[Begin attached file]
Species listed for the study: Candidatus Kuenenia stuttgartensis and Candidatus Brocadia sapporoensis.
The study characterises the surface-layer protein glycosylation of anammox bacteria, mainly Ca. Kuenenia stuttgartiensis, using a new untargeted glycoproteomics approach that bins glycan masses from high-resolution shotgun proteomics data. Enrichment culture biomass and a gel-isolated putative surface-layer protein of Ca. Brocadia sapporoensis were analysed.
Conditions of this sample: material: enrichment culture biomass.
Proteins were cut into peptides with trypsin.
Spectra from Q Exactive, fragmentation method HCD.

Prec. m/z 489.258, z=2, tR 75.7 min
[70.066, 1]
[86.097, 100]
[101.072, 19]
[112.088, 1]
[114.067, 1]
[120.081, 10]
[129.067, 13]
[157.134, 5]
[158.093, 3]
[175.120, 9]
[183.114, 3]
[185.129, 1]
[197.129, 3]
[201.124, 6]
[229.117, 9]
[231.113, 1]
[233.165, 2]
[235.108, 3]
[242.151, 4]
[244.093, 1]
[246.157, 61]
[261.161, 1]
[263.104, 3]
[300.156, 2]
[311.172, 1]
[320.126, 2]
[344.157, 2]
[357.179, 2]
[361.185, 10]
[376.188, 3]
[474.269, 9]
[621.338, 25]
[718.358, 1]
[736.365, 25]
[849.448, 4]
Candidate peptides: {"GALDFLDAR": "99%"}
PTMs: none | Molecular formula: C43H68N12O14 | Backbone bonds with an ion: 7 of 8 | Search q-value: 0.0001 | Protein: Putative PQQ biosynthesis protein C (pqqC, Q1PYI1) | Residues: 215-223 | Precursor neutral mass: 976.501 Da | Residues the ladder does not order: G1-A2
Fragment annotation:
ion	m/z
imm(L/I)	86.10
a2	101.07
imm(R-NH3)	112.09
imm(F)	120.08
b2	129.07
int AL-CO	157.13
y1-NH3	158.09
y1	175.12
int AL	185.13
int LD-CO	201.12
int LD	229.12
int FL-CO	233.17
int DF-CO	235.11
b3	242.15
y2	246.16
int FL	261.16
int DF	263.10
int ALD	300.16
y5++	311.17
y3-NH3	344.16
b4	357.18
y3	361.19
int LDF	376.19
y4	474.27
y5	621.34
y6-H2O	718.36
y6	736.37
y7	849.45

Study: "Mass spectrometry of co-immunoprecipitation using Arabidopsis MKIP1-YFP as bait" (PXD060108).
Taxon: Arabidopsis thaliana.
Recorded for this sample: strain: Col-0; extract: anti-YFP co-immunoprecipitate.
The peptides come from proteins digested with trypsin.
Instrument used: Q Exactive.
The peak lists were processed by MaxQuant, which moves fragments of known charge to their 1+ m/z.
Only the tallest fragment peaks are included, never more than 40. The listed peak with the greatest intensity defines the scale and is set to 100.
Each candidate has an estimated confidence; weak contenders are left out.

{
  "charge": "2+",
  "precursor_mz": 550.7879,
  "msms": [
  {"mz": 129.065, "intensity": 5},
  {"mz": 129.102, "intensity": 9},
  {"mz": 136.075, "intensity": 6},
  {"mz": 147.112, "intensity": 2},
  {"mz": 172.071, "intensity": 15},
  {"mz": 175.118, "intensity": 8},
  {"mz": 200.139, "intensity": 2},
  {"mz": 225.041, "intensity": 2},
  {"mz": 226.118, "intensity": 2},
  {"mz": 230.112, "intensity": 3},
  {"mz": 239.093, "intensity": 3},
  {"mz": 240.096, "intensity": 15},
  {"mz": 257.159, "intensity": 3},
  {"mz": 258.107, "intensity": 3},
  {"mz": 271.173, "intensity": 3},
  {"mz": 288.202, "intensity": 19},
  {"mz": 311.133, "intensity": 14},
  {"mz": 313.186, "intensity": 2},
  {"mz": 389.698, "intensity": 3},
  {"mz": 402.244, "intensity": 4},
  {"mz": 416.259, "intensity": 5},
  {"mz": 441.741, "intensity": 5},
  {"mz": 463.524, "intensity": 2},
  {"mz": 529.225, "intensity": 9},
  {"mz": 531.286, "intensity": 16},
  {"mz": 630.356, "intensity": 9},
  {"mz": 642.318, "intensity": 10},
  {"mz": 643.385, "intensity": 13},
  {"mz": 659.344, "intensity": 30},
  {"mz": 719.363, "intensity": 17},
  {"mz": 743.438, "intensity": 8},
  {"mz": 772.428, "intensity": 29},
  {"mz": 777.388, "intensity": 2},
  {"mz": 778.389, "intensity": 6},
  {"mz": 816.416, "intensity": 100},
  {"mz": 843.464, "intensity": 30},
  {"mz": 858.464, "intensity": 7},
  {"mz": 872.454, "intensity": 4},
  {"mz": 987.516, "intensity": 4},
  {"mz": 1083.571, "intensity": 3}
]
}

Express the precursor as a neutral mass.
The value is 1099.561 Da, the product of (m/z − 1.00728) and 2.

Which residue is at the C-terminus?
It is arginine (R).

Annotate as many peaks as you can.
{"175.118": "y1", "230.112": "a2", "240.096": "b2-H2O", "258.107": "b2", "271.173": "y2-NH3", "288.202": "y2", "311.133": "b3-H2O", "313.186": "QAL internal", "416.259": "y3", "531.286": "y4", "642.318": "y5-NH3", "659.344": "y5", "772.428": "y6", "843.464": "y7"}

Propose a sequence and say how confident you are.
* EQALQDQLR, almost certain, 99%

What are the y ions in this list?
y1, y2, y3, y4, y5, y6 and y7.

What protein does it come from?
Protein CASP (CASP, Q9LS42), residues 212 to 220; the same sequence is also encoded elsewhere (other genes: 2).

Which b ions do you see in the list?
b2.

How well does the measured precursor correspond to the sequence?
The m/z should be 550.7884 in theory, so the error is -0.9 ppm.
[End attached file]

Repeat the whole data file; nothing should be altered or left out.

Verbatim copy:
Species listed for the study: Candidatus Kuenenia stuttgartensis and Candidatus Brocadia sapporoensis.
The study characterises the surface-layer protein glycosylation of anammox bacteria, mainly Ca. Kuenenia stuttgartiensis, using a new untargeted glycoproteomics approach that bins glycan masses from high-resolution shotgun proteomics data. Enrichment culture biomass and a gel-isolated putative surface-layer protein of Ca. Brocadia sapporoensis were analysed.
Conditions of this sample: material: enrichment culture biomass.
Proteins were cut into peptides with trypsin.
Spectra from Q Exactive, fragmentation method HCD.

Prec. m/z 489.258, z=2, tR 75.7 min
[70.066, 1]
[86.097, 100]
[101.072, 19]
[112.088, 1]
[114.067, 1]
[120.081, 10]
[129.067, 13]
[157.134, 5]
[158.093, 3]
[175.120, 9]
[183.114, 3]
[185.129, 1]
[197.129, 3]
[201.124, 6]
[229.117, 9]
[231.113, 1]
[233.165, 2]
[235.108, 3]
[242.151, 4]
[244.093, 1]
[246.157, 61]
[261.161, 1]
[263.104, 3]
[300.156, 2]
[311.172, 1]
[320.126, 2]
[344.157, 2]
[357.179, 2]
[361.185, 10]
[376.188, 3]
[474.269, 9]
[621.338, 25]
[718.358, 1]
[736.365, 25]
[849.448, 4]
Candidate peptides: {"GALDFLDAR": "99%"}
PTMs: none | Molecular formula: C43H68N12O14 | Backbone bonds with an ion: 7 of 8 | Search q-value: 0.0001 | Protein: Putative PQQ biosynthesis protein C (pqqC, Q1PYI1) | Residues: 215-223 | Precursor neutral mass: 976.501 Da | Residues the ladder does not order: G1-A2
Fragment annotation:
ion	m/z
imm(L/I)	86.10
a2	101.07
imm(R-NH3)	112.09
imm(F)	120.08
b2	129.07
int AL-CO	157.13
y1-NH3	158.09
y1	175.12
int AL	185.13
int LD-CO	201.12
int LD	229.12
int FL-CO	233.17
int DF-CO	235.11
b3	242.15
y2	246.16
int FL	261.16
int DF	263.10
int ALD	300.16
y5++	311.17
y3-NH3	344.16
b4	357.18
y3	361.19
int LDF	376.19
y4	474.27
y5	621.34
y6-H2O	718.36
y6	736.37
y7	849.45

Study: "Mass spectrometry of co-immunoprecipitation using Arabidopsis MKIP1-YFP as bait" (PXD060108).
Taxon: Arabidopsis thaliana.
Recorded for this sample: strain: Col-0; extract: anti-YFP co-immunoprecipitate.
The peptides come from proteins digested with trypsin.
Instrument used: Q Exactive.
The peak lists were processed by MaxQuant, which moves fragments of known charge to their 1+ m/z.
Only the tallest fragment peaks are included, never more than 40. The listed peak with the greatest intensity defines the scale and is set to 100.
Each candidate has an estimated confidence; weak contenders are left out.

{
  "charge": "2+",
  "precursor_mz": 550.7879,
  "msms": [
  {"mz": 129.065, "intensity": 5},
  {"mz": 129.102, "intensity": 9},
  {"mz": 136.075, "intensity": 6},
  {"mz": 147.112, "intensity": 2},
  {"mz": 172.071, "intensity": 15},
  {"mz": 175.118, "intensity": 8},
  {"mz": 200.139, "intensity": 2},
  {"mz": 225.041, "intensity": 2},
  {"mz": 226.118, "intensity": 2},
  {"mz": 230.112, "intensity": 3},
  {"mz": 239.093, "intensity": 3},
  {"mz": 240.096, "intensity": 15},
  {"mz": 257.159, "intensity": 3},
  {"mz": 258.107, "intensity": 3},
  {"mz": 271.173, "intensity": 3},
  {"mz": 288.202, "intensity": 19},
  {"mz": 311.133, "intensity": 14},
  {"mz": 313.186, "intensity": 2},
  {"mz": 389.698, "intensity": 3},
  {"mz": 402.244, "intensity": 4},
  {"mz": 416.259, "intensity": 5},
  {"mz": 441.741, "intensity": 5},
  {"mz": 463.524, "intensity": 2},
  {"mz": 529.225, "intensity": 9},
  {"mz": 531.286, "intensity": 16},
  {"mz": 630.356, "intensity": 9},
  {"mz": 642.318, "intensity": 10},
  {"mz": 643.385, "intensity": 13},
  {"mz": 659.344, "intensity": 30},
  {"mz": 719.363, "intensity": 17},
  {"mz": 743.438, "intensity": 8},
  {"mz": 772.428, "intensity": 29},
  {"mz": 777.388, "intensity": 2},
  {"mz": 778.389, "intensity": 6},
  {"mz": 816.416, "intensity": 100},
  {"mz": 843.464, "intensity": 30},
  {"mz": 858.464, "intensity": 7},
  {"mz": 872.454, "intensity": 4},
  {"mz": 987.516, "intensity": 4},
  {"mz": 1083.571, "intensity": 3}
]
}

Express the precursor as a neutral mass.
The value is 1099.561 Da, the product of (m/z − 1.00728) and 2.

Which residue is at the C-terminus?
It is arginine (R).

Annotate as many peaks as you can.
{"175.118": "y1", "230.112": "a2", "240.096": "b2-H2O", "258.107": "b2", "271.173": "y2-NH3", "288.202": "y2", "311.133": "b3-H2O", "313.186": "QAL internal", "416.259": "y3", "531.286": "y4", "642.318": "y5-NH3", "659.344": "y5", "772.428": "y6", "843.464": "y7"}

Propose a sequence and say how confident you are.
* EQALQDQLR, almost certain, 99%

What are the y ions in this list?
y1, y2, y3, y4, y5, y6 and y7.

What protein does it come from?
Protein CASP (CASP, Q9LS42), residues 212 to 220; the same sequence is also encoded elsewhere (other genes: 2).

Which b ions do you see in the list?
b2.

How well does the measured precursor correspond to the sequence?
The m/z should be 550.7884 in theory, so the error is -0.9 ppm.